I was too ashamed to tell my family I hadn’t/couldn’t quit, and my doctors didn’t have the answer I was looking for either. They wanted me to go to a methadone clinic, which would keep me on some level of drugs until the baby was born. Apparently, there was a huge risk I could lose the baby if I quit totally on my own. This was quite a predicament. I finally wanted off drugs, and now they wanted me to keep taking them.
Without a tremendous number of options to fall back on, I started talking to God. All those prior years in church had taught me prayer was a powerful resource, but it had been a while since I had used it. I had always heard people say God moves in mysterious ways. Now, I can fully agree with that statement. I was unable to control my addiction to drugs, so God paved the way for me.
When I was 5 and 1/2 months pregnant, I failed a court-ordered drug test and was sent to a rehab program for pregnant women. I underwent a detox program and stayed in the program until my precious baby, Kaydence, was born on May 18, 2009. Not only had God provided a means for my rehabilitation, but he had also given me a perfectly healthy child to love. I felt truly blessed and finally hopeful for my future.
Unfortunately, my past was not completely done with me. I was arrested in July 2009 on an outstanding warrant (from 2007) for “conspiracy to manufacture.” I was sent to jail for two weeks and then released on “house arrest” to await my fate in Federal Court. I could be sentenced to up to nine years for my prior drug activities. During the waiting period, I surrendered my life to God (exactly one year after my near fatal overdose), went back to school, worked a full-time job, reported regularly to my court officer, and cherished every minute I could grab with my baby.
By the time I faced my charges in Federal court I had amassed a considerable portfolio of good behavior along with letters of recommendation from my employer and my court officer. My loving family was also present to show their support. It was apparently enough to convince the judge I was truly fighting to rebuild a meaningful life. My nine-year possible sentence became twenty-one months, of which I have already served seven.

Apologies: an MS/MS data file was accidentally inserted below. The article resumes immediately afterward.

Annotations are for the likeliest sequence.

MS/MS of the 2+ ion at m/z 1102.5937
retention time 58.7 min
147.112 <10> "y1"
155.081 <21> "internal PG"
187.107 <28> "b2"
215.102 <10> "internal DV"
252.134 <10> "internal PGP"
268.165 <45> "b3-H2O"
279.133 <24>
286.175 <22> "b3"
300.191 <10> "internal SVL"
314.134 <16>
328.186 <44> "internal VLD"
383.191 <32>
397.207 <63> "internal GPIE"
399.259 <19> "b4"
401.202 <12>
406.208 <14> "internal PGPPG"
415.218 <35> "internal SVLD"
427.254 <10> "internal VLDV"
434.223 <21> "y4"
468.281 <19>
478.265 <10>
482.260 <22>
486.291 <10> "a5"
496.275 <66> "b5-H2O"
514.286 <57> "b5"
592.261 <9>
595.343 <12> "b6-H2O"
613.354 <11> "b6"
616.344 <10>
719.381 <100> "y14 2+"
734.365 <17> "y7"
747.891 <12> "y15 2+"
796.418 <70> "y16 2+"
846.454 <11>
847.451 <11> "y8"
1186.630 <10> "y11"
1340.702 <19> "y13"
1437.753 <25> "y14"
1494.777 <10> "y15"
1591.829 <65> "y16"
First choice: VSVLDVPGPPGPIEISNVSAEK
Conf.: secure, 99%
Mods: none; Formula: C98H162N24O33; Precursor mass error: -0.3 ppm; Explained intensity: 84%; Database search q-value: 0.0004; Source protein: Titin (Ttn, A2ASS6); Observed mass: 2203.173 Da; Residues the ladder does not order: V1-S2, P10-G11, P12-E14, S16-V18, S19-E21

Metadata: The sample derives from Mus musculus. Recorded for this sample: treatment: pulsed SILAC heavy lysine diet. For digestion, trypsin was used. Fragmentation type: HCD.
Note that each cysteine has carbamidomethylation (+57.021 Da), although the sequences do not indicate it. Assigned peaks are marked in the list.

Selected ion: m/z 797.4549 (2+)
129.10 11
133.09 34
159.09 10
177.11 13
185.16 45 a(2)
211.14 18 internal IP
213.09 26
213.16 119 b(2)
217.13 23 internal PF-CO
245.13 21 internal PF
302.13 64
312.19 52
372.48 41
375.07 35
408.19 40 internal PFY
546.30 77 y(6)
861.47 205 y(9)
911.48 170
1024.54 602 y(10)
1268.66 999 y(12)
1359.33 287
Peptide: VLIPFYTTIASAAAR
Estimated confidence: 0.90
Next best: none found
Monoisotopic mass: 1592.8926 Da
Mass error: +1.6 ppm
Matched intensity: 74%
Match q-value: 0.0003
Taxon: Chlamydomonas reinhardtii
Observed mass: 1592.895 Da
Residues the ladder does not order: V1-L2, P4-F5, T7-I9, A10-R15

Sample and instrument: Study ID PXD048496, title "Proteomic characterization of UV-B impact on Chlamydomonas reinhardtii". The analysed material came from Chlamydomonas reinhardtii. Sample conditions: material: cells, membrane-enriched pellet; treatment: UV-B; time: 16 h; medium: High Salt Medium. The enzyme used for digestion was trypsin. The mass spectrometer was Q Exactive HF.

Once your mind is clear, amazing things become apparent. I have never been alone in my struggles. God has always been with me. When I was at my worst, he picked me up and carried me through. My family has never forsaken me, or been ashamed of me. They proudly tell their friends just how far I have come in turning my life around. My sister has sacrificed a great deal to care for my beautiful Kaydence until I am released. It seems odd to say this, but being arrested and being held accountable for my past were some of the best things that ever happened to me.
I’m not bitter about my situation. I broke the law and endangered myself and others in the process. I could be facing almost a decade in prison, but I’m not. Through the strength God has given me, and the continued love and support of my family, I can get through this and come out better on the other side. I have a future, and I am going to make the best of it.
Side note to the story...
While writing this story, Jennifer was awaiting her first contact visit with her family since being sentenced in Federal Court. She was both excited and terrified as she feared her daughter, Kaydence, would have forgotten her, or be indifferent to seeing her after so many months. We are very happy to report that Kaydence flew into her mother’s arms and remained there for the entire five-hour visit. We at “Voice of Faith” wish this young woman and her family nothing but the best as they work together to rise from the living Hell of drug addiction.